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this caustic work Numenius shows himself to be an extreme restorer of the dogmatic teachings of the Academy, for he extends his criticism of the school well beyond Zeno. Remarkably, Numenius maintains that the genuine Platonic doctrine had been abandoned by Plato's immediate successors in the early academy: Speusippus, Xenocrates and Polemo (Xenocrates' 'convert'). 'They did not abide by the original tradition,' Numenius argues, 'but partly weakened it in many ways and partly distorted it.':4 In this respect Justin's view of the history of philosophy is closer to that of Numenius than that of either Antiochus or Posidonius, for Justin laments the existence even of 'Platonists' (Dial. 2.i).

The belief in the original unity of philosophy led to attempts to get back to the primitive revelation or ancient theology. Among some Middle Platonists, like Atticus, there seems to have been concern only with the Greek antecedents of Plato: Thales, Solon, Lycurgus and so on/5 Other Platonists, however, were prepared to admit 'barbarian' sources for Plato's wisdom. Apuleius, for example, reports that after the death of Socrates Plato visited the Pythagorean schools ofMagna Graecia and then went onto Egypt, and that he also desired to visit the Indians and Persian magi.:6 Elsewhere, Apuleius relates that Pythagoras himself was instructed by the magi, and in particular by Zoroaster, as well as by the Chaldeans and Brahmans/7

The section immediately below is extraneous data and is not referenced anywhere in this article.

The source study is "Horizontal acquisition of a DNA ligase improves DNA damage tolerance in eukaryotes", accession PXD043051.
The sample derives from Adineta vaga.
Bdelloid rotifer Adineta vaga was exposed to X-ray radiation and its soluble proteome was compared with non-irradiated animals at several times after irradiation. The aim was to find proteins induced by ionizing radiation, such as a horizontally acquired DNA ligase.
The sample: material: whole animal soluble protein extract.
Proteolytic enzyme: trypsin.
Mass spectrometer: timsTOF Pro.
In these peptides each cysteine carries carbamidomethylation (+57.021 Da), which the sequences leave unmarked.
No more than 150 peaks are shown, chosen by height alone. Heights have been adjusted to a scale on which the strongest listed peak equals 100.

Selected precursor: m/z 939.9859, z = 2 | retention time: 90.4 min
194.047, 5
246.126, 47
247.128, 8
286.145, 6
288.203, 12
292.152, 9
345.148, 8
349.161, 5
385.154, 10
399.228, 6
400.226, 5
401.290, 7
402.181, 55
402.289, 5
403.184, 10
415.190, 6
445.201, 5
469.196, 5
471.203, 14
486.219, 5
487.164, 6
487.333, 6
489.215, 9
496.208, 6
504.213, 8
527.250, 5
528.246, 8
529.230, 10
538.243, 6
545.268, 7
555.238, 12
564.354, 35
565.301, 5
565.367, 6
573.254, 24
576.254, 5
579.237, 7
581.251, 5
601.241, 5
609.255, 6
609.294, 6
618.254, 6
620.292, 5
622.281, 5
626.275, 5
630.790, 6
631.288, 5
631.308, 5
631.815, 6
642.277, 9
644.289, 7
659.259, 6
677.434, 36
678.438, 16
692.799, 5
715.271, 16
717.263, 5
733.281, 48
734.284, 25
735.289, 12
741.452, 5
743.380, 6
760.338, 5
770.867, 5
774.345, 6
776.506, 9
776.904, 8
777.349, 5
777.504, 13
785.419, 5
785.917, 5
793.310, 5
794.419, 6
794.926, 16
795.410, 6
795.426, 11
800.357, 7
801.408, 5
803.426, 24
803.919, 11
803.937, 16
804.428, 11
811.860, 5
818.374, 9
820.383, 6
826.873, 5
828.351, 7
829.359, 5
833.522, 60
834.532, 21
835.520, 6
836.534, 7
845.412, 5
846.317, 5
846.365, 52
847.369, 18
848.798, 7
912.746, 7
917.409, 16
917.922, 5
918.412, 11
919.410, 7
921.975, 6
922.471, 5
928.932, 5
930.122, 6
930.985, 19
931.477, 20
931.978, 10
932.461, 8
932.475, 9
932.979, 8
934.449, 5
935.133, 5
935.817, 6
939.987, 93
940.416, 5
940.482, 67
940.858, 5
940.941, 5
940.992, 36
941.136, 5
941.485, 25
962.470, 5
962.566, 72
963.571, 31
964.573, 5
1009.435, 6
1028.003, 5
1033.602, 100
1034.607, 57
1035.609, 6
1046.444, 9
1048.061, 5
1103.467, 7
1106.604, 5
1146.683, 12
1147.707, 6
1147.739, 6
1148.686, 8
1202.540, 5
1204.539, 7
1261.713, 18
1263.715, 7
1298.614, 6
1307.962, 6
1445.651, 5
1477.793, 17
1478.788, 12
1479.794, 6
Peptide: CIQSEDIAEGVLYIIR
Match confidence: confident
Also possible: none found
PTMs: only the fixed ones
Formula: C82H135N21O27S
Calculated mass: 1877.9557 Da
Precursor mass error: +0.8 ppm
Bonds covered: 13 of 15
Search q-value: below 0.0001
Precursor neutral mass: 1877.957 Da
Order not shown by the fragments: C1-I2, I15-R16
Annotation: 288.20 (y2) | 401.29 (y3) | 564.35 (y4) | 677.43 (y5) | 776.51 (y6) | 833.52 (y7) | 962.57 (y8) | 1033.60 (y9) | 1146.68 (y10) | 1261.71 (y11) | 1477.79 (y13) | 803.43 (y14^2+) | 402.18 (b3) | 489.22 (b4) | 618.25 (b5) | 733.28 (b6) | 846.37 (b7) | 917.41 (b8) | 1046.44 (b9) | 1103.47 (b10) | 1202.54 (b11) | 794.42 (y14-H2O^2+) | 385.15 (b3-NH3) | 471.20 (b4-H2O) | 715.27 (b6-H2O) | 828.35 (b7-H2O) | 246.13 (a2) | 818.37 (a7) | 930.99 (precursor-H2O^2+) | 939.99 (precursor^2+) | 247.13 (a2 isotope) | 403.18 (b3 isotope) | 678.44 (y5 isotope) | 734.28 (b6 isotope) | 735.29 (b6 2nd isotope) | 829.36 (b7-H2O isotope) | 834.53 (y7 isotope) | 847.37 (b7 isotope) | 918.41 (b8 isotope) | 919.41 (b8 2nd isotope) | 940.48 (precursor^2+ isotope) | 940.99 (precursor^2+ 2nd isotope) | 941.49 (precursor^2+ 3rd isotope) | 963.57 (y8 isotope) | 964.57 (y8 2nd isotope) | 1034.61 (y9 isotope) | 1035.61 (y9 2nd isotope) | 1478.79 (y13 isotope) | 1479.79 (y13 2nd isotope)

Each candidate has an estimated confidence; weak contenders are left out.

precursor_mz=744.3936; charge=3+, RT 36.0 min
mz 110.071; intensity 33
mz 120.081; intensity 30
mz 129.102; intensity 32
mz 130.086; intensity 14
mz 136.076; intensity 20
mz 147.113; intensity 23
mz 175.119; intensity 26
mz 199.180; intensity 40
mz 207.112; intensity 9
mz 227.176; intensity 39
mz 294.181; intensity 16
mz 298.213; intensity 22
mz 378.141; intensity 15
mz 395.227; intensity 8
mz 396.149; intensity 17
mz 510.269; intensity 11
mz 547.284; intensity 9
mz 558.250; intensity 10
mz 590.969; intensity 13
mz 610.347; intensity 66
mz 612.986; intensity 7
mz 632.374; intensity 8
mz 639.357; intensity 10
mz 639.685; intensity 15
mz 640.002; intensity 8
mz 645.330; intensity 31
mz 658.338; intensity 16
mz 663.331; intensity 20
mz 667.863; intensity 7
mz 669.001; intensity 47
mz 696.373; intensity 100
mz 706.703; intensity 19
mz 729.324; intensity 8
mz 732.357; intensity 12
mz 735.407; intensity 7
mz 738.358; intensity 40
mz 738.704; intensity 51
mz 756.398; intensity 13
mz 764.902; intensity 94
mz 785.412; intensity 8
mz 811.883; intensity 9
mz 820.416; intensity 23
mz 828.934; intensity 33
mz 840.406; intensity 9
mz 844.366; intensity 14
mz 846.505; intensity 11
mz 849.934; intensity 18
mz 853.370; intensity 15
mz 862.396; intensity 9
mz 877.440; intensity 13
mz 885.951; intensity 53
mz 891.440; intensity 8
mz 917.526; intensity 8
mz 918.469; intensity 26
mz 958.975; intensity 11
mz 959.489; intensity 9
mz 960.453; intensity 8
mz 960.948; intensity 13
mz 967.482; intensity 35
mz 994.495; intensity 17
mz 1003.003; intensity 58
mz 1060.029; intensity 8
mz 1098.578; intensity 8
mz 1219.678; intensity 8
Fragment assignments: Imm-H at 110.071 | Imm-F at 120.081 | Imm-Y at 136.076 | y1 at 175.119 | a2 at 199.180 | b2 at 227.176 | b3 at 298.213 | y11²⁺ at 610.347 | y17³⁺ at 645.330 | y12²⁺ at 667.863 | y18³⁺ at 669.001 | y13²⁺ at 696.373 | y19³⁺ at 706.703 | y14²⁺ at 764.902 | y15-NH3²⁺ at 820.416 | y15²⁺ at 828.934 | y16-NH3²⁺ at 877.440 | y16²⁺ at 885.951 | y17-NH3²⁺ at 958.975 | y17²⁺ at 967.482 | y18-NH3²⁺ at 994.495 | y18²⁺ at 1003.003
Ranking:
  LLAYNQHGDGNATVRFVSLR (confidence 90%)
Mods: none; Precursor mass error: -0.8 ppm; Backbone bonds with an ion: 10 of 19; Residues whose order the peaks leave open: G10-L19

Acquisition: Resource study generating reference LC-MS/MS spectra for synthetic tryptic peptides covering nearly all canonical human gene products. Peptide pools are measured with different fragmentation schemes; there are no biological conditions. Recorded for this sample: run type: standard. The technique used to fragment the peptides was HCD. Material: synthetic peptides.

The clearest expression of this attempt to connect Platonic philosophy with 'barbarian' sources is found in the fragmentary remains of Numenius of Apamea. In his dialogue On the good, Numenius claimed that the genuine philosophy of Plato could be recovered by tracing it back to Pythagoras, and from Pythagoras to the most ancient 'barbarian' peoples.

But when one has spoken on this point, and sealed it with the testimony of Plato, it will be necessary to go back and connect it with the precepts of Pythagoras, and to appeal to the famous nations, bringing forward their rites and doctrines and institutions which are formed in agreement with Plato, all that the Brahmans, Jews, magi and Egyptians set forth.i8

15 In a fragment preserved by Eusebius (P.E. n.2.2-4 = fr. i (ed. des Places)), Atticus refers to Plato 'as one truly sent down from heaven in order that the philosophy taught by him might be seen in its fullest proportions'. The language is strikingly similar to Justin's description of the revelation contained in the writings of Moses and the prophets (Dial. 2.i-2; 7.i-2).

16 Pl. i.3 (ed. Thomas); cf.Cic. Fin. 5.87; Plut. Dels. et Os. 354e; Diog. Laert. 3.6; Philostr. VA i.2. Clement of Alexandria (Str. i.66.3) and Origen (C. Cels. 4.39) were familiar with this report as well.

17 Fl. i5 (ed. Helm); cf. Paus. 4.32.4 and the anonymous Prolegomena philosophiae Platonicae in Platonis dialogi, Hermann (ed.), vol. vi, 202.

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